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NSO Opens Third Season with Eschenbach

Violinist Anne-Sophie Mutter
Our recommendation of the National Symphony Orchestra's Season Opening Ball Concert came with the caveat that such gala events rarely merit serious consideration. Christoph Eschenbach, who embarked on his third season as the NSO's music director on Sunday night, has made an effort to make this and his earlier gala concerts of at least some interest. He did that partly with his choice of soloist, German star violinist Anne-Sophie Mutter, and partly by the choice of repertory, which was not (thankfully) the sort of fizzy pablum one generally hears at gala concerts. Well, mostly.

Mutter's two vehicles were split between the two halves of the concert, beginning with Mendelssohn's evergreen violin concerto (E minor, op. 64), a piece that she probably learned when she was a child and has played hundreds of times. Perhaps searching for a way to keep herself interested in such a familiar work, she turned in a performance that some would call eclectic, others merely weird. Her approach to the rhythmic pulse was mercurial, requiring Eschenbach to keep one foot on the brake and the other on the gas at all times, but it brought out many little gem facets in the piece. She has a growling tone on her instrument, biting with a burr's edge into the G string, creating folk fiddle-like effects, shining wanly at the top of the E string. The technical demands, especially in an astounding first-movement cadenza, were dispatched with little trouble, even though the third movement was pushed to a blistering speed. It was clearly too much to expect Mutter also to play Sarasate's Carmen Fantasy after the intermission, and the results were not up to her normal technical standard, with some sketchy double-stops and flawed intonation. Mutter was probably exhausted: she had played a similar season opener just the night before with the Chicago Symphony Orchestra.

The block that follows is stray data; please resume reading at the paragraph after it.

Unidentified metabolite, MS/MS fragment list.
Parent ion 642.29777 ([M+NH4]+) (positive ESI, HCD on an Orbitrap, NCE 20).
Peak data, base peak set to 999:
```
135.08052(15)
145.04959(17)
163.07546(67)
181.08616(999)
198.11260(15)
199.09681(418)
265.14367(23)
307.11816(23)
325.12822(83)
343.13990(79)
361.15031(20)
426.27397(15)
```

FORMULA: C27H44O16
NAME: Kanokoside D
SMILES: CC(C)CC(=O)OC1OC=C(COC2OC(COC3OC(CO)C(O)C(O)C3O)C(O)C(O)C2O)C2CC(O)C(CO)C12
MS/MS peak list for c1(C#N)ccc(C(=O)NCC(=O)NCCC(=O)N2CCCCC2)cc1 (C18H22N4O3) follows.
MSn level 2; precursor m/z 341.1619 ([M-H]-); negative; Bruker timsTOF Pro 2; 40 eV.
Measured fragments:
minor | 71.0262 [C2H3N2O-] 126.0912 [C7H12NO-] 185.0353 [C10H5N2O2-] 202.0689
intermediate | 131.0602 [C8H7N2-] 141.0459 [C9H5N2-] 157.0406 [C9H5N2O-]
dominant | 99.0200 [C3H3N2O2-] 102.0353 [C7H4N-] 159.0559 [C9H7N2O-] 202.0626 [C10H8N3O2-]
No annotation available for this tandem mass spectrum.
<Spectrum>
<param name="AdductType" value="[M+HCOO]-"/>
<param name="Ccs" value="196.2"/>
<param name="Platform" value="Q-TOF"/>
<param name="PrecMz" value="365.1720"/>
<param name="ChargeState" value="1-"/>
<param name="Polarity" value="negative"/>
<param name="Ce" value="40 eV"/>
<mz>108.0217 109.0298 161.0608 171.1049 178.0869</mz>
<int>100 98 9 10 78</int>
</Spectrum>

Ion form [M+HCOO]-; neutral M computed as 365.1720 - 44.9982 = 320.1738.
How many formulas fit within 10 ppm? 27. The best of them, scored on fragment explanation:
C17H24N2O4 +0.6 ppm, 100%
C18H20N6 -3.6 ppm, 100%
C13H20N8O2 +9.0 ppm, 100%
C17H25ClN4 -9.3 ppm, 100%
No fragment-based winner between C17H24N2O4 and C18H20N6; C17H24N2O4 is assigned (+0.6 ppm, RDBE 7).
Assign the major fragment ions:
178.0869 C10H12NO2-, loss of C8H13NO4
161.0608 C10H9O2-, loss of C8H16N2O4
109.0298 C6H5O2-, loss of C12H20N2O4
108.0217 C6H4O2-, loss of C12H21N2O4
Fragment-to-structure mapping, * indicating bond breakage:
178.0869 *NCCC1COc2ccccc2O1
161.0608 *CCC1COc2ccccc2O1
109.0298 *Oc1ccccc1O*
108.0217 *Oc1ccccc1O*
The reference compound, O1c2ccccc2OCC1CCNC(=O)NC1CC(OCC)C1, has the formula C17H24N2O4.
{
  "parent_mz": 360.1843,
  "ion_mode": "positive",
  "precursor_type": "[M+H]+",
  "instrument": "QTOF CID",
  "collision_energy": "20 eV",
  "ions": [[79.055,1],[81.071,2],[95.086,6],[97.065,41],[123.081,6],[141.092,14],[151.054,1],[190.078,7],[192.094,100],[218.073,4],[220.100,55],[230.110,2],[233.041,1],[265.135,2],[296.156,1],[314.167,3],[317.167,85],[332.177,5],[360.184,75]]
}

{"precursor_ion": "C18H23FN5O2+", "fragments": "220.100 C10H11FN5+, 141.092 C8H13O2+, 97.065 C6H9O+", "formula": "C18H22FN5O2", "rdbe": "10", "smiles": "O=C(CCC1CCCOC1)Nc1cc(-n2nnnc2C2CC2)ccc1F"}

Other Reviews:

Anne Midgette, NSO opens with pretty sounds, fancy dresses, striking decor (Washington Post, October 2)
The good news is that the NSO sounds better and better, and Eschenbach took the ensemble for a spin in Beethoven's short, effervescent overture to The Creatures of Prometheus. With an energetic bite to the playing, it featured all sections well, except perhaps the violins in the endless runs of sixteenth notes. Even better was Strauss's suite from Der Rosenkavalier, which the NSO dusted off last spring, to take on their Central and South American tour. The piece now sounds wonderfully lived in, but not tired, with suave handling of the soft passages, without too much sugary wallowing, a surging passion in the love music, and waltzes that were not overly mannered but full of nostalgia. The highlights included splendid playing from the principal musicians, some new this season. Concertmaster Nurit Bar-Josef soft-pedaled her normally buzzsaw-intense vibrato, in intimate company with the other solo strings. Acting principal horn player Laurel Bennert Ohlsson, formerly the associate principal player, whooped it up in the ecstatic horn calls of the opening, and acting principal flutist Aaron Goldman, formerly assistant principal, had some lovely turns, too. The battery, led by a new principal player, Eric Shin, did not all seem to be quite firing at the same rate at times, but only just enough to cause concern.

The NSO's regular season gets under way this week, with Christoph Eschenbach leading performances of music by Wagner and Tchaikovsky (October 4 to 6), with mezzo-soprano Kelley O'Connor joining for Peter Lieberson's Neruda Songs.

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